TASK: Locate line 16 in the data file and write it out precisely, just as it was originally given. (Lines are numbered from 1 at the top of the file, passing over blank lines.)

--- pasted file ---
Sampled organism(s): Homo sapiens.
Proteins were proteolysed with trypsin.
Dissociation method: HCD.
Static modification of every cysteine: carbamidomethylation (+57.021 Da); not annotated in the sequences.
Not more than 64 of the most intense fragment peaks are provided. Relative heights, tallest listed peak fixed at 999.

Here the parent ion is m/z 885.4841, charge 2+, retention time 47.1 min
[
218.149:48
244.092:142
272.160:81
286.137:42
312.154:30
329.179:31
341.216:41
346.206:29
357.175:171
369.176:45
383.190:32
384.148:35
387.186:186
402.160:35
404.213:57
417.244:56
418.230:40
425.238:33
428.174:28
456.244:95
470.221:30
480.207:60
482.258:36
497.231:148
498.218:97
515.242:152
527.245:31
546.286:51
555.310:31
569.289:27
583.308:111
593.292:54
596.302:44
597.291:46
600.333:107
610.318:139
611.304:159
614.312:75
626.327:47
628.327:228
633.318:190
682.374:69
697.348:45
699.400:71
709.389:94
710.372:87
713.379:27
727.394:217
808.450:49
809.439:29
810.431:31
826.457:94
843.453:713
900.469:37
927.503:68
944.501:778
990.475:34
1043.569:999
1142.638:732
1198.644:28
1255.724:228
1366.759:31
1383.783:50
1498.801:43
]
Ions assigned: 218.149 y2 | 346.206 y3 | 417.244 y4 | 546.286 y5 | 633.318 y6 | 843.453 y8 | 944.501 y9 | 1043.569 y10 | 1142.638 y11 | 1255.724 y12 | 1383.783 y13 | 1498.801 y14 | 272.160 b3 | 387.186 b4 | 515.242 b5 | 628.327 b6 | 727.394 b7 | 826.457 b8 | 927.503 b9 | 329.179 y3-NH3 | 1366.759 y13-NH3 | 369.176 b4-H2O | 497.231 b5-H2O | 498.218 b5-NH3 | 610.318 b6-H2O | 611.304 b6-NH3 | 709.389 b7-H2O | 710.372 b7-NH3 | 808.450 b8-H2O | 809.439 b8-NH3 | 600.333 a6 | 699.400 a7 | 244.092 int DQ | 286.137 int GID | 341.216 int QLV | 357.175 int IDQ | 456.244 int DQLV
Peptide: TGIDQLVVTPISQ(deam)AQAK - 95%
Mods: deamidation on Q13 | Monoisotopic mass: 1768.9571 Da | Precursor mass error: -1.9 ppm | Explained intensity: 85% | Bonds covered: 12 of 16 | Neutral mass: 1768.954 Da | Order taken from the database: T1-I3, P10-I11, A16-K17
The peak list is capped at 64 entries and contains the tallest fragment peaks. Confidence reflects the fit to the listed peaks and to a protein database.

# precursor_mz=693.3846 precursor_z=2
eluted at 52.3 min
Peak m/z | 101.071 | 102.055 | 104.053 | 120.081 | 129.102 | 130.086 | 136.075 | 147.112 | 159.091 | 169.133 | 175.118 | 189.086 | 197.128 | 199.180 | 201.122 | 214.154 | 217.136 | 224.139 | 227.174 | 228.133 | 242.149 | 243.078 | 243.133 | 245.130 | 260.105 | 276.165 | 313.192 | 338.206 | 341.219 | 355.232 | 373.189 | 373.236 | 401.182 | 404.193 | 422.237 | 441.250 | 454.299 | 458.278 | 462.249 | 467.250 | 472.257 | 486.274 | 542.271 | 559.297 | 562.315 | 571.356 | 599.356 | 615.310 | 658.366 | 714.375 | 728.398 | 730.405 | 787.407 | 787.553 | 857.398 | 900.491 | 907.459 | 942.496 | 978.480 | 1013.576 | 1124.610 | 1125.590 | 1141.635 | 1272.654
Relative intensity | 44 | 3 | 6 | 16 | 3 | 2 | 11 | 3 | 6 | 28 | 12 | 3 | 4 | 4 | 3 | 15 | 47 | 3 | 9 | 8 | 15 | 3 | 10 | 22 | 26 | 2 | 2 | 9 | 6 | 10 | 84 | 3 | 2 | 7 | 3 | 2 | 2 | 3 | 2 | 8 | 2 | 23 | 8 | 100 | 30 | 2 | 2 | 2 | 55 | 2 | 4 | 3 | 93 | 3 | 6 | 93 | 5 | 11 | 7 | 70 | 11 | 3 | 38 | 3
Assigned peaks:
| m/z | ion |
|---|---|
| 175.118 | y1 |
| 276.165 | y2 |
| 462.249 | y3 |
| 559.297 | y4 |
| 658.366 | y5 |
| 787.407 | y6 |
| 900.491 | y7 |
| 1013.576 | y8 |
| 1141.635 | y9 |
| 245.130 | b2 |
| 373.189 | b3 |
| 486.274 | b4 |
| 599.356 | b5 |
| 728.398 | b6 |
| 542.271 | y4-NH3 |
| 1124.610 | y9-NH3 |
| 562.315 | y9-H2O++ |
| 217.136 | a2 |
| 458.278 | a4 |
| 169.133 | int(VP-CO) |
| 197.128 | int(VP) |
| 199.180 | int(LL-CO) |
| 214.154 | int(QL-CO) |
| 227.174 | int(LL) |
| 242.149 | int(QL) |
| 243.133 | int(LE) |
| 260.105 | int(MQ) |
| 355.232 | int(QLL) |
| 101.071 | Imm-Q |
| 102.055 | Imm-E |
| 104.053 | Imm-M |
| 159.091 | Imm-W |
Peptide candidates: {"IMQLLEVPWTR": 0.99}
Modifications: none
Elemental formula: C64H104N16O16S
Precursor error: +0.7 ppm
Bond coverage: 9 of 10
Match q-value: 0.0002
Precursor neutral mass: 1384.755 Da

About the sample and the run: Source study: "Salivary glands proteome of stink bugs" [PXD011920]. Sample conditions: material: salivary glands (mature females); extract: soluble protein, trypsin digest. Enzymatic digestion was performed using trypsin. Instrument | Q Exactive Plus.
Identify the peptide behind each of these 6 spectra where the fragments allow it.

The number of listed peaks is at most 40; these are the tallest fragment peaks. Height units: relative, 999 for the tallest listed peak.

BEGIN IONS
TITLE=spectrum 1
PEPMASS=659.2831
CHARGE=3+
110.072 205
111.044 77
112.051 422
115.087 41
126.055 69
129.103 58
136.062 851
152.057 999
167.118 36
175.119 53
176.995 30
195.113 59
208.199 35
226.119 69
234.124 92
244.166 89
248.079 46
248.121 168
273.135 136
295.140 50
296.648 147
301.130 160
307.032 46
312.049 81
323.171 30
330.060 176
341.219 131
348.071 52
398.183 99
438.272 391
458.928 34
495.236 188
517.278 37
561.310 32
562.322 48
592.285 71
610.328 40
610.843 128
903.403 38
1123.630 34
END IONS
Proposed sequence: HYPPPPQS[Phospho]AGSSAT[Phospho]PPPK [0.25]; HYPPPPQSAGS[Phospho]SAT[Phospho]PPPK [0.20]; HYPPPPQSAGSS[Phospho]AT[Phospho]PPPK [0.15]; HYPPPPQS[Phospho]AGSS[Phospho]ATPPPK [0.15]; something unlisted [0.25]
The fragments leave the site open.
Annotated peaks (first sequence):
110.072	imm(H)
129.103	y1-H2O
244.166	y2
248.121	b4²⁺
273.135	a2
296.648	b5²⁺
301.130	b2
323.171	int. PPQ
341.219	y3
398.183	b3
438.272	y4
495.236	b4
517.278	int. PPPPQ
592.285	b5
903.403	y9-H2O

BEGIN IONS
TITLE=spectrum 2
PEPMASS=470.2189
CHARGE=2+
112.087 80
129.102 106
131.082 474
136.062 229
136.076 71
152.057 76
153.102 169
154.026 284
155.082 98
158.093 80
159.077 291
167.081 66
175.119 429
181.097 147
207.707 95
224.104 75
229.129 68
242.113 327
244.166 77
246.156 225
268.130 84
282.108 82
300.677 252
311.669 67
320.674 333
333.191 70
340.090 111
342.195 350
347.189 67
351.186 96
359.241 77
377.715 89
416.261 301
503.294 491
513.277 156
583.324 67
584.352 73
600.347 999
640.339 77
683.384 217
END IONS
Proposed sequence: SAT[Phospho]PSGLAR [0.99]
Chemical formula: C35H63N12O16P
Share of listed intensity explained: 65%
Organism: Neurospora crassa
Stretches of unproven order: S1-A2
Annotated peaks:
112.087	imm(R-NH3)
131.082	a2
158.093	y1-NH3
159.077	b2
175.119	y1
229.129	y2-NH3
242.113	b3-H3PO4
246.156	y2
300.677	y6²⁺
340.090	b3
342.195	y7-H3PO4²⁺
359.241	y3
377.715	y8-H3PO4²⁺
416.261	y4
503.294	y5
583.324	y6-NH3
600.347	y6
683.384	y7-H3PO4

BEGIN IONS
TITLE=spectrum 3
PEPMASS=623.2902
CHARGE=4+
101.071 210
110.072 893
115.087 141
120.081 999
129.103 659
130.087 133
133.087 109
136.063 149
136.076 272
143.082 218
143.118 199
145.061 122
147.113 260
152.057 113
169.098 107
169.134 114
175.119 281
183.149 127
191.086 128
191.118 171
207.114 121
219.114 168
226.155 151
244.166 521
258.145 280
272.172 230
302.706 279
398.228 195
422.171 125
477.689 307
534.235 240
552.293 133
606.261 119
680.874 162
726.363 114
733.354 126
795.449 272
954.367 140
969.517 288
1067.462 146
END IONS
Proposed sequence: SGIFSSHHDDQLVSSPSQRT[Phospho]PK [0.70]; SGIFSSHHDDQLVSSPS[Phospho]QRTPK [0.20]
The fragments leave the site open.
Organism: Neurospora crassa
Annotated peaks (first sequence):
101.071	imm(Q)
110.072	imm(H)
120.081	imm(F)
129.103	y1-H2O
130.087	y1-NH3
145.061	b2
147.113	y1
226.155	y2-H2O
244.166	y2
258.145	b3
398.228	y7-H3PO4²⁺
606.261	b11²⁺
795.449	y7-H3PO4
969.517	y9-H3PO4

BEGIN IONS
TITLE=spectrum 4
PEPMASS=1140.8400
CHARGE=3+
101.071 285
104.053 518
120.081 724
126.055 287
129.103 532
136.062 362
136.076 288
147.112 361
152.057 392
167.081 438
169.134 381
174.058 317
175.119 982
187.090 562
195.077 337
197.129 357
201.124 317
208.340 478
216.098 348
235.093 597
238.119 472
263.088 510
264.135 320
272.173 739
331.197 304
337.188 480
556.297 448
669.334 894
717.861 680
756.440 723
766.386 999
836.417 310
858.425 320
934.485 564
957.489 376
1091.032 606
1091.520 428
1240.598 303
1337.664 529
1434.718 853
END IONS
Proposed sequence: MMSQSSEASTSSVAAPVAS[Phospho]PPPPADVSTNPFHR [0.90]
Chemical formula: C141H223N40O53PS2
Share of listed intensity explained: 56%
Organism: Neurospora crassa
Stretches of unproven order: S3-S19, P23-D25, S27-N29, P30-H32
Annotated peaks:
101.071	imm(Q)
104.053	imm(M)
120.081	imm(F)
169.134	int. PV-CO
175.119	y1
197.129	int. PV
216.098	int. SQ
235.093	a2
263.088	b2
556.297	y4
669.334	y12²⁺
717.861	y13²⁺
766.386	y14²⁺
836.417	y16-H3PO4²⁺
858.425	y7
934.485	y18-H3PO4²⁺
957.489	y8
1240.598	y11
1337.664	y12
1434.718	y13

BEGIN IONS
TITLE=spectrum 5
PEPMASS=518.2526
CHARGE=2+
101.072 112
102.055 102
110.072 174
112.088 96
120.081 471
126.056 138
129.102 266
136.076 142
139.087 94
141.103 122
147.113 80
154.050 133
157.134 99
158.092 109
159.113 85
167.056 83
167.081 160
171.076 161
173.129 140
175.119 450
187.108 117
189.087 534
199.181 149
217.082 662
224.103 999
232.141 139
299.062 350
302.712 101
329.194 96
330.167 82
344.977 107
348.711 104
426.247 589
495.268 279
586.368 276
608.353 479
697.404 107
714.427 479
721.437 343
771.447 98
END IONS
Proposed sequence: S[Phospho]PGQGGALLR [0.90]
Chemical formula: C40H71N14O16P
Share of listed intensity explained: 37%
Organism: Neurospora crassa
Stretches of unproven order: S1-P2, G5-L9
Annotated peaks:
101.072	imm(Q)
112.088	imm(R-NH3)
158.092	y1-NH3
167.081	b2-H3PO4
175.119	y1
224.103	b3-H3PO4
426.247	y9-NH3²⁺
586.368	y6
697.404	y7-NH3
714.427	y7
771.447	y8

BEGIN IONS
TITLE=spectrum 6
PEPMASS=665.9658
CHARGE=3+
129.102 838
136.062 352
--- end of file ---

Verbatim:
357.175:171